Update 3: Interesting, in a train wreck sort of way, to see batsmen reared on spin playing like rank novices — led, unfortunately, by their captain who by way of variety this time drags a spinner, Bajji, back onto his stumps, standing with feet nailed to the ground, and swishing at something that was going along harmlessly outside his off stump. This, shortly after he had gotten Mahela Jayawardene run out calling for the sort of sharp single you try off the last ball of an ODI when you need one run to win. Pressure plays strange tricks on the mind, clearly — and as clearly, the Lankans not relishing the task of batting time.

Update 4: I wonder if Ojha has a sense of his own luck. Not every debutant gets to bowl with six around the bat. Hopefully, he makes the most of it — not every day this kind of thing will happen to him.

The ‘watch paint dry’ party

There is a deliciously nostalgic feel to seeing four Indian fielders crouch around the bat as a spinner comes in to bowl – an image that evokes the era of the spin quartet at the height of their pomp.

Unfortunately, nostalgia ends right there, with that image – once the spinner in question bowls, you are left with a wistful yearning for times past.

On balance, off spinner Harbhajan Singh’s analysis of 7-3-9-0 leads you to believe he was weaving a web of spin; that it is just a matter of time. In reality, that analysis owes much to rigid adherence to a line, particularly mystifying in an off spinner, that begins around middle stump and takes the ball onto leg or outside.

The Indian spinners I grew up watching would have killed for 642 runs to bowl against; hell, they would have sold their collective soul to the devil for half that number. Against that, the reaction of today’s premier spinner is to immediately hit the sort of run-denying line [four deliveries in Harbhajan’s first over were middle and leg tending to leg] that would earn appreciation were this match being played in colored clothing, but is out of sync with a team trying to win a Test.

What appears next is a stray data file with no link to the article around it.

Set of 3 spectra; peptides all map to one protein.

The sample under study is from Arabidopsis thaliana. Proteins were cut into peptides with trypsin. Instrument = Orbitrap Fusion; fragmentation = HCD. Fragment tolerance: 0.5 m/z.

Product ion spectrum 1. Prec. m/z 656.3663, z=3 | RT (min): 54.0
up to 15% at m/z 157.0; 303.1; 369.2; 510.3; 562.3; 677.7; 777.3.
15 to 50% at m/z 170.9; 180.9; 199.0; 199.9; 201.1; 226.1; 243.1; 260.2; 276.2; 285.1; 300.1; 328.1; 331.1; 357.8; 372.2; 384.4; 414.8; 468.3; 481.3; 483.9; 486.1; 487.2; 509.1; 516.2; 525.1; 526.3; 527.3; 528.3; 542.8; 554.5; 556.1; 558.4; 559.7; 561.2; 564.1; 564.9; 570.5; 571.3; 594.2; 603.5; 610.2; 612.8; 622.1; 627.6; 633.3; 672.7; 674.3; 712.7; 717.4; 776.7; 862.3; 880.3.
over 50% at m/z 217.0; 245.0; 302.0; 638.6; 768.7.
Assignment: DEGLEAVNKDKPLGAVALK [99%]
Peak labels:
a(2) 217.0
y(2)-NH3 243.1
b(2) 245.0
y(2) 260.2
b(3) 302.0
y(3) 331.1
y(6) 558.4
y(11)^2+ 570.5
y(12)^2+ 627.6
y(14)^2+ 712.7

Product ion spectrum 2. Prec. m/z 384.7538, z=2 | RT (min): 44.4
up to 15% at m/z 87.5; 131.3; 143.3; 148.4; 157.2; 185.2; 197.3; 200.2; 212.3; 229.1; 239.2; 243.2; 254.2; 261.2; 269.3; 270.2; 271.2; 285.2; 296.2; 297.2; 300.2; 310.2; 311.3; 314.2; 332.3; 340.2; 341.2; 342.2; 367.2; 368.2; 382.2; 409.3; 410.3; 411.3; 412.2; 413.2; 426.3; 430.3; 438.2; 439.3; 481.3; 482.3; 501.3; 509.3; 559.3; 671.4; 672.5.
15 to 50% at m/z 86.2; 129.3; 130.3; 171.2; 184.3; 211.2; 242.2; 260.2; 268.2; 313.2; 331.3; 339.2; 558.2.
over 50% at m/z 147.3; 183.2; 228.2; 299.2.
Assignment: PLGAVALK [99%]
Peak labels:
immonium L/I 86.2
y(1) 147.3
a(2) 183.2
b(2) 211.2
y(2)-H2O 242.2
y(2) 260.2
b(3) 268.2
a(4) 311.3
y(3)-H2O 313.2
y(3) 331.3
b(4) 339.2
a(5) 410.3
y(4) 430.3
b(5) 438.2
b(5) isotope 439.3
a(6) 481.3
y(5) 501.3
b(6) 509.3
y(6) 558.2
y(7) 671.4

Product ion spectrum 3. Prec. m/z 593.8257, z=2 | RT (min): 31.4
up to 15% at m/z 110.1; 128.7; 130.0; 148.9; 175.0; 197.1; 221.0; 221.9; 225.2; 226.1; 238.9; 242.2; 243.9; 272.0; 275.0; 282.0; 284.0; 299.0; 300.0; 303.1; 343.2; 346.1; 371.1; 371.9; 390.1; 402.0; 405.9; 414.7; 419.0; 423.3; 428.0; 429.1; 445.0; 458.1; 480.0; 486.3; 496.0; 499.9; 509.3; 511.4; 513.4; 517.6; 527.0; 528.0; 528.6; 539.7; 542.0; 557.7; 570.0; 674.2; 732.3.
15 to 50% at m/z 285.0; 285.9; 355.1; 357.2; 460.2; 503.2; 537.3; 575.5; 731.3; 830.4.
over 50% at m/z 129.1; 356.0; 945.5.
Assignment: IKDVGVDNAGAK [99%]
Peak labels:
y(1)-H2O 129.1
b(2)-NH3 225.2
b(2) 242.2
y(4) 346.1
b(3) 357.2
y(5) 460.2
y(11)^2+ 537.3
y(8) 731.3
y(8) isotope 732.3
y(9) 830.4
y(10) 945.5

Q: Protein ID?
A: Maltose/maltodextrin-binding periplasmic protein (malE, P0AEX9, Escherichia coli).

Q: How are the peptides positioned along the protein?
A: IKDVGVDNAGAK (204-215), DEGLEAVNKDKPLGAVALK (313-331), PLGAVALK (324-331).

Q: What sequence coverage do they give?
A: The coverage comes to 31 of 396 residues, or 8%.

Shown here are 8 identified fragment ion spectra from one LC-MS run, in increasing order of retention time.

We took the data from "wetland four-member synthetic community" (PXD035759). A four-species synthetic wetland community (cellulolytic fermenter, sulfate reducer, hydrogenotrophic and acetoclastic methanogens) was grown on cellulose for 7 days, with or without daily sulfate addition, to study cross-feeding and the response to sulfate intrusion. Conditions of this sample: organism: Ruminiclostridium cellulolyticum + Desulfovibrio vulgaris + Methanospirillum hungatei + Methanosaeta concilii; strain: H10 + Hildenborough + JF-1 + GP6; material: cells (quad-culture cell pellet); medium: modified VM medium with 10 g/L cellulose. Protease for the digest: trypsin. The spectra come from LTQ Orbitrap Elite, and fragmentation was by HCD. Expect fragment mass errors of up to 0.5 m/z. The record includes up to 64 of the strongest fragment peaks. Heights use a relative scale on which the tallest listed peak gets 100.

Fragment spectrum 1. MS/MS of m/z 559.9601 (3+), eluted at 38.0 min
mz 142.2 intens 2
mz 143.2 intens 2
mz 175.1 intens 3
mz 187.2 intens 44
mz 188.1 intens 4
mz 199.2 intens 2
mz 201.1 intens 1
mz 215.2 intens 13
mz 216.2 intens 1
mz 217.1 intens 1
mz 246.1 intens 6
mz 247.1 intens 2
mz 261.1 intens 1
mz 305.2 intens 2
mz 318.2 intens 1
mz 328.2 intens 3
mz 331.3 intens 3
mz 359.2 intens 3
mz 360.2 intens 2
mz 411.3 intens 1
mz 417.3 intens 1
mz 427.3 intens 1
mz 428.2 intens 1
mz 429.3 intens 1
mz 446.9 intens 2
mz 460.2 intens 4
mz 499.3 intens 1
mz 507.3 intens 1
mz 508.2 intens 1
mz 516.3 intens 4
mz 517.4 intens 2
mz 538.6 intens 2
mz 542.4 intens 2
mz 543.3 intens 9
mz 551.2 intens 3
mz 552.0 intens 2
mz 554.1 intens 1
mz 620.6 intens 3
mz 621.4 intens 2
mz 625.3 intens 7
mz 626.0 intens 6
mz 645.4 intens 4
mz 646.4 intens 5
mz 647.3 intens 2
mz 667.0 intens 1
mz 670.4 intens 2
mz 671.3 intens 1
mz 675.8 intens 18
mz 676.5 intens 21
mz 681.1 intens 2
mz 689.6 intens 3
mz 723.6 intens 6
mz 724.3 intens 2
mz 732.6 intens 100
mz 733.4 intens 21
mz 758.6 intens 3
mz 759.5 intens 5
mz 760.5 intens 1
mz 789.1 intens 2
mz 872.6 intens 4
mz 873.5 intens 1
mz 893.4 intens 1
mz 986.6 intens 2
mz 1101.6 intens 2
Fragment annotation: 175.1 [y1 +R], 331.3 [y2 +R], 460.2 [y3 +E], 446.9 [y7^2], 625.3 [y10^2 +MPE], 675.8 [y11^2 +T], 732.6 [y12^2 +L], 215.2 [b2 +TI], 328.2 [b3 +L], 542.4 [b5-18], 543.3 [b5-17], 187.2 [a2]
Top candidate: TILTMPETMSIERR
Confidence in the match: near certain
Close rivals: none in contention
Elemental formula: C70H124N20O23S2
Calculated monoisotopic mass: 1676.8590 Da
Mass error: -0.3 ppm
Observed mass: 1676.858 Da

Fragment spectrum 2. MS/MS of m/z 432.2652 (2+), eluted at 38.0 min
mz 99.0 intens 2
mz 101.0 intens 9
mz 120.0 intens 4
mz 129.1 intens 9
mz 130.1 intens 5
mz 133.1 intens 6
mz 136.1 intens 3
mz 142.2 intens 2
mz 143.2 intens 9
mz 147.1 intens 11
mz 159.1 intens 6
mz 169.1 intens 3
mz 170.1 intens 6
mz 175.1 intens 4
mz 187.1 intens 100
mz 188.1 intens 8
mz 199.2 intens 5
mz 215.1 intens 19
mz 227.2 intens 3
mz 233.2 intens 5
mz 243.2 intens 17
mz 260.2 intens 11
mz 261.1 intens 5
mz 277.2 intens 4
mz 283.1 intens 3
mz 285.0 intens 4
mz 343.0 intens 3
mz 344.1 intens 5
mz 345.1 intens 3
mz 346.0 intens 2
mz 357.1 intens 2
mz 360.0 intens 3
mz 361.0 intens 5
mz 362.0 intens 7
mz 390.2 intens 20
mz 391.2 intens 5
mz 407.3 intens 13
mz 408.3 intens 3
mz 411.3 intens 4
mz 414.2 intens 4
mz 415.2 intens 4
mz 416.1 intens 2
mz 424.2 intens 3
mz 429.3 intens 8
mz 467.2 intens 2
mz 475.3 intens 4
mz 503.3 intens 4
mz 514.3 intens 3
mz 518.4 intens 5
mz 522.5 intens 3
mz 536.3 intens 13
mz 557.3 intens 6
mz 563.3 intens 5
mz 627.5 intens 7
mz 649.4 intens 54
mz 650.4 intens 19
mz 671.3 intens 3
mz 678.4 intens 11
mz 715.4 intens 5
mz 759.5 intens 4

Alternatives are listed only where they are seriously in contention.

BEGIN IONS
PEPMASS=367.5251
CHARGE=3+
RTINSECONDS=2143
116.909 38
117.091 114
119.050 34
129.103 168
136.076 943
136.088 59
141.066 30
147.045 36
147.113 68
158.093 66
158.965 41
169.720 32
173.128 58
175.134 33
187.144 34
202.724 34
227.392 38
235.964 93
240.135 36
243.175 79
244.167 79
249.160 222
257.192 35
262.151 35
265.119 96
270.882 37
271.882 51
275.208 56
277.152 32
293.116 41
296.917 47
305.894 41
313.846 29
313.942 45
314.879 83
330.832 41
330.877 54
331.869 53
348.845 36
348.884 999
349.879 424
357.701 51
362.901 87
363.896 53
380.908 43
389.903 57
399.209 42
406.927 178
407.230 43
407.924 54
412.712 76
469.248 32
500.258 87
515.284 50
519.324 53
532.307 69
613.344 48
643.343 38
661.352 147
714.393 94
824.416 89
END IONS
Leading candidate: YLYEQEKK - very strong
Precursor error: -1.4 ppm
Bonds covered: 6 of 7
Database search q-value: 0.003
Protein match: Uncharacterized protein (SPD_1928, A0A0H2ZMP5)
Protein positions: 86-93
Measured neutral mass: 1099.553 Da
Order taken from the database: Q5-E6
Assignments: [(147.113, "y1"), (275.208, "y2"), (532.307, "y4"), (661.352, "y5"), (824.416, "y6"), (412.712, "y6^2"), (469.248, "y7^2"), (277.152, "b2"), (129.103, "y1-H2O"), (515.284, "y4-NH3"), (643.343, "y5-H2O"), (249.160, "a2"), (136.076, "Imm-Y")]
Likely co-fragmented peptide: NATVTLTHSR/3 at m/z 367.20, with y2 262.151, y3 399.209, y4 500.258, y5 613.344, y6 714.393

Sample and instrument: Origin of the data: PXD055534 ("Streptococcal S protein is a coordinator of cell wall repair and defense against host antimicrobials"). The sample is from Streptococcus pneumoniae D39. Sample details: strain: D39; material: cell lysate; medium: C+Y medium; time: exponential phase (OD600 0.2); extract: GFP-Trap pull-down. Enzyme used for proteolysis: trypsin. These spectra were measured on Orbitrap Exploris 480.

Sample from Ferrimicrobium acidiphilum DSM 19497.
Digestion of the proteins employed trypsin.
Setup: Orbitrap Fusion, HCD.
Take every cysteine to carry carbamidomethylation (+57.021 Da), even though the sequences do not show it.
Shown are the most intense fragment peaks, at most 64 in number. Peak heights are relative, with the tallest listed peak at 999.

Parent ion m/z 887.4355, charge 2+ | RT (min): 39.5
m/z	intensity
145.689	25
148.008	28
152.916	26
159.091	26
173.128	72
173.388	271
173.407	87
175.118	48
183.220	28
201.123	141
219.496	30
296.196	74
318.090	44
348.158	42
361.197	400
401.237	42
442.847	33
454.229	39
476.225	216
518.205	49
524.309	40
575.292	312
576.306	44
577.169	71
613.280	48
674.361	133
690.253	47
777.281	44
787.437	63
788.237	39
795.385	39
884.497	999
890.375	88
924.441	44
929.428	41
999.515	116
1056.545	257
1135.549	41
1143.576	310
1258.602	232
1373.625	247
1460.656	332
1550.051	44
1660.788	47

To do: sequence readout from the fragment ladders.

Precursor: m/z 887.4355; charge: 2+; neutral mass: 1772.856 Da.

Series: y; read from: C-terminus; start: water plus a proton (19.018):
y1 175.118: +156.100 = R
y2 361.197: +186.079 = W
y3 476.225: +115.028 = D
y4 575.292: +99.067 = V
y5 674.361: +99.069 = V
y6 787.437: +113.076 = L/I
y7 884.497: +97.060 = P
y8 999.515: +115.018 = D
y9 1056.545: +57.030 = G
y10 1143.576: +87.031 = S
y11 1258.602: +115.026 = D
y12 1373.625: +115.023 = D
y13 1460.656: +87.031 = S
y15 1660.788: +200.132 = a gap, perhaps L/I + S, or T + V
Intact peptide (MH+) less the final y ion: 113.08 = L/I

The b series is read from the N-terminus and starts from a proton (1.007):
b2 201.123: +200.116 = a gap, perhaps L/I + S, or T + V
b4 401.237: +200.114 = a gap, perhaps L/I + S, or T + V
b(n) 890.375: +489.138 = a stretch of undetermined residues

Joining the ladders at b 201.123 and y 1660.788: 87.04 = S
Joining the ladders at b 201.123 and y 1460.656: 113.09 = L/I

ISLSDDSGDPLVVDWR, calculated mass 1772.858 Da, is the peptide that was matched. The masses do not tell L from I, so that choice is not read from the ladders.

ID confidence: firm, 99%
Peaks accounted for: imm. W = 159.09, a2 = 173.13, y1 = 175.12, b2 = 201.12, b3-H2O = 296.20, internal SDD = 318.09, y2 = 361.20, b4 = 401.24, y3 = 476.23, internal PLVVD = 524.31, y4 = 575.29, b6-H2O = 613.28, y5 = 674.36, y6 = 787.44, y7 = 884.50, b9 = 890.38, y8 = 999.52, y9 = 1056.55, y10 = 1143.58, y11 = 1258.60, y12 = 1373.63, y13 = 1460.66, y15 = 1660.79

Blame who you like: a board that systematically over-schedules ODIs and T20s and as methodically cuts back on Tests; the absence of a bowling coach who can work with spinners on ideal lines and lengths; the absence of an Anil Kumble on a bounce-less wicket where straight wicket to wicket lines and minor variations yield big results; an off spinner who has so retooled his game for the shorter formats that he has misplaced the skills that catapulted him into the limelight in the first place…

Fact remains, there was very little in the 11 overs of spin, and indeed in the 24 completed overs of the Lankan innings, to hold out much hope of anything other than a long drawn, and thoroughly boring, game of attrition. The only question being asked of Sri Lanka – a team reared on slow, low-bouncing wickets — do you have the patience to bat forever and a day?

Earlier in the day, India’s batting display was inexplicable [oh I know, we got 642, what more do you want, are you never satisfied, yada yada. Right, take all that as read]. The morning featured a – another — commanding performance by Rahul Dravid, who batted fluidly to play the dominant part in an association with Sachin Tendulkar. Rahul is a quintessential Test batsman at all times; in these last two knocks, he has added a layer to his skill sets with an aggressive mindset, a fluidity of strokeplay and an ability to keep the board ticking over at all times that makes him the fully finished article.

Sachin, for his part, seemed to have misplaced his gearbox. His first boundary came after he had played 86 deliveries, and it was a waltz down the wicket to crack a straight six; four balls later, he went charging out again at Mendis in an unwonted, clumsy, neck or nothing fashion. As it turned out, it was nothing.

Yuvraj and Laxman both looked in good touch; the way they batted in the first hour after lunch seemed to suggest that the goal was to coast along risk-free at around 4 rpo, then open out heading to tea and immediately thereafter. Nice plan – except they read it upside down, and inexplicably got into a rut in the second hour of the second session; a comatose period that, in the final analysis, triggered a collapse from 613/5 when Laxman got out, to 642 all out – a loss of 6 wickets for 29 runs and a five-for to Herath, both gifts gratefully accepted by the weary Lankans [and immediately returned, when Tillekeratne Dilshan to the first ball of the innings played a flick too soon and holed out].

At close, Lanka was grinding it out at around 2.7 rpo – hardly the sort of stirring stuff that fills stands, but the Lankan focus is, and will clearly remain, ensuring the follow on is averted one nudge, one nurdle at a time.

We can follow that process, ball by ball, tomorrow. Or we can watch paint dry.

In passing, Dileep Premachandran on the pitches we make:

The facts are irrefutable. Over the past five years, nearly 50% of the matches in India [11 of 24] have ended in draws. And unlike a Cardiff 2009 or The Oval 1979, most of the stalemates have been mind-numbingly boring. In the same period, 11 of 35 Tests in England have been drawn. Leading the way in pitch preparation, as on the field, are Australia [two draws in 27] and South Africa [three in 29]. And just to prove that south Asia does not only do touch-of-grey Tests, Sri Lanka have had 18 results from 22 games.